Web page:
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Mitsubishi's ProDigi was a professional audio, reel-to-reel, digital audio tape format with a stationary head position, similar to Sony's Digital Audio Stationary Head, which competed against ProDigi when the format was available in the mid-1980s through the early 1990s. Audio was digitally recorded linearly on the tape and is guarded by a powerful error correction scheme of cyclic redundancy checks to ensure integrity of the signal even if data is lost during playback. Prodigi recorders were available in 2-track variations, which used 1/4" tape; 32-track variations, which used 1" tape, and a 16-track version using 1/2" tape. All of the machines require the use of metal-particle magnetic tape.
- X-86HS (capable of recording and playing back at 88.2 kHz and 96 kHz sample rates as well as the X-86's 44.1 kHz and 48 kHz)
- X-86C (for "compatible"; the X-86C could play back 50.4 kHz tapes made on the X-80 as well as normal X-86 tapes)
32 track recorders:
- Otari DTR-900 (an X-850, rebadged for Otari).
Mitsubishi and Otari collaborated on the design of the X-850 and X-880. The tape transport of both machines was derived from the Otari MTR90 Mk II, modified to handle 1" tape. Some mechanical parts were interchangeable between the X-850 and MTR90, the PC cards in the transport control section were manufactured by Otari and with two exceptions (the capstan servo and master CPU cards) were interchangeable between the Mitsubishi and Otari machines. The section of the X-850 service manual concerning transport adjustments was a verbatim reprint of the corresponding section of the MTR90 service manual.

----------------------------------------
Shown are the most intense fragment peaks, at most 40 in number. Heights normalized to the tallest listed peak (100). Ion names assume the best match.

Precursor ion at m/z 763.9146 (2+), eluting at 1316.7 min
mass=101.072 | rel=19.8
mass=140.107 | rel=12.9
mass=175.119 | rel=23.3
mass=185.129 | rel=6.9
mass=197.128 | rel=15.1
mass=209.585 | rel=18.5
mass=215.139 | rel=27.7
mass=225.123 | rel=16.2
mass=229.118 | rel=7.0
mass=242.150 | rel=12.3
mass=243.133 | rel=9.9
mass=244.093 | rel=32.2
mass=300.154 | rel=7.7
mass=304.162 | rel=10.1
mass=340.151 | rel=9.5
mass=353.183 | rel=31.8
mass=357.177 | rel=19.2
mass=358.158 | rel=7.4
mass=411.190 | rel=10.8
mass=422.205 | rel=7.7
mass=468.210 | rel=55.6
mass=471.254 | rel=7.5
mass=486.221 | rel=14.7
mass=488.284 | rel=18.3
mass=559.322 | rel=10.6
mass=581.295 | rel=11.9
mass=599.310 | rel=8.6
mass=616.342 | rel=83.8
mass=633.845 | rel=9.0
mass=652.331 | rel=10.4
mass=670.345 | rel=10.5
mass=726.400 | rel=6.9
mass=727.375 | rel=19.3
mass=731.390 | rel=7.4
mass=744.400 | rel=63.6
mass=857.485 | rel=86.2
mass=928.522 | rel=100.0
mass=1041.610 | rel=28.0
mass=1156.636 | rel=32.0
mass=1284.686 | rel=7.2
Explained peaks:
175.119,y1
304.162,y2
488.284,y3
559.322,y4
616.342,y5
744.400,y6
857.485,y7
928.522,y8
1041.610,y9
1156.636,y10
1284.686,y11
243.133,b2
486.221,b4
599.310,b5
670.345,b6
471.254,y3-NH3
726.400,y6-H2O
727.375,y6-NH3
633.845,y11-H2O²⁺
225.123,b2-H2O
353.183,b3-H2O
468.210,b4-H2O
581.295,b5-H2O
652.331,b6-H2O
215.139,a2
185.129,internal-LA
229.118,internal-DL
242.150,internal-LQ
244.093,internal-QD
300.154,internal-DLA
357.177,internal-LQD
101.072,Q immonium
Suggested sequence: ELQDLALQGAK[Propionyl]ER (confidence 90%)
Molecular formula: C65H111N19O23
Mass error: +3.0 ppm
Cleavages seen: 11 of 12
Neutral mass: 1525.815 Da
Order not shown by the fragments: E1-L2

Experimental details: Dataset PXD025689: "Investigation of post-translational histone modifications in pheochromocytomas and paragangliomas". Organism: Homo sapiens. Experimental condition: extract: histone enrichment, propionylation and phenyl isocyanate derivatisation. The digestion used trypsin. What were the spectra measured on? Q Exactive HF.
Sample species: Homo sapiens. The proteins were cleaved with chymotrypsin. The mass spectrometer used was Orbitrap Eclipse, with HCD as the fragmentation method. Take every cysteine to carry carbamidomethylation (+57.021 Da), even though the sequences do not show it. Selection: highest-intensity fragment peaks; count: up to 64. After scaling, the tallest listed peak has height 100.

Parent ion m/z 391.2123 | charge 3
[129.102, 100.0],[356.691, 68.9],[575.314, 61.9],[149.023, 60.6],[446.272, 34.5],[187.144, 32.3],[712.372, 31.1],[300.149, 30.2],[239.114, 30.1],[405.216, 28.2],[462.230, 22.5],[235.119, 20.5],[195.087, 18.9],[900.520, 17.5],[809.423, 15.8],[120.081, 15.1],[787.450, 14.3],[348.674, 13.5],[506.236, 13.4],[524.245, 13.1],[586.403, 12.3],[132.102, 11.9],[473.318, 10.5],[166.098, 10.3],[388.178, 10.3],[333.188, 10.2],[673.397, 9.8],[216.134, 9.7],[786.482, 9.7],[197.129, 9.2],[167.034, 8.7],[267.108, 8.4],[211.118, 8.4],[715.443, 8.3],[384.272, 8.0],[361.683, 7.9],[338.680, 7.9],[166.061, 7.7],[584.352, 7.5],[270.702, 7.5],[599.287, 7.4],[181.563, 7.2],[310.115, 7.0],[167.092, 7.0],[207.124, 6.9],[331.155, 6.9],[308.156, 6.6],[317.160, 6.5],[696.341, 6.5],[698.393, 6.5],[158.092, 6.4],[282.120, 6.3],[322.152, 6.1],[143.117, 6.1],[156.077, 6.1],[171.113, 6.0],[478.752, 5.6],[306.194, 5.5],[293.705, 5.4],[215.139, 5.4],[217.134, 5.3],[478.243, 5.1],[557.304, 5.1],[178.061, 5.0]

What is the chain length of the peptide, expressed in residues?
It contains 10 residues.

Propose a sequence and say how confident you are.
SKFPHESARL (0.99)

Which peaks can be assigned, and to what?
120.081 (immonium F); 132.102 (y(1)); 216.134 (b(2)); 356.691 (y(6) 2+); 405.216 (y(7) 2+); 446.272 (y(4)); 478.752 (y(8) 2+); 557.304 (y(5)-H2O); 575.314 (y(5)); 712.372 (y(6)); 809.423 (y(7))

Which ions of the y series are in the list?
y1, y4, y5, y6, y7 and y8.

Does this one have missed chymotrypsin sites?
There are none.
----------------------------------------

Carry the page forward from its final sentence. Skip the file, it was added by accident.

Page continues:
The ProDigi format was extremely popular for use in country music. Specifically, at studios in Nashville, Tennessee, where nearly all of the large recording studios used Prodigi machines. The format fell from favor by the mid-1990s with the popularity of Digidesign's Pro Tools hard drive-based multi-track recording, editing, and mixing system.
The Mitsubishi X-80 2-track 1/4 inch digital recorder from 1980 predated the ProDigi format and has many similarities, although it used an unusual 50.4 kHz sample rate, and is not directly compatible. However, Mitsubishi did build the capability to play back tapes created on an X-80 into the X-86 series machines. Only 200 X-80's were manufactured.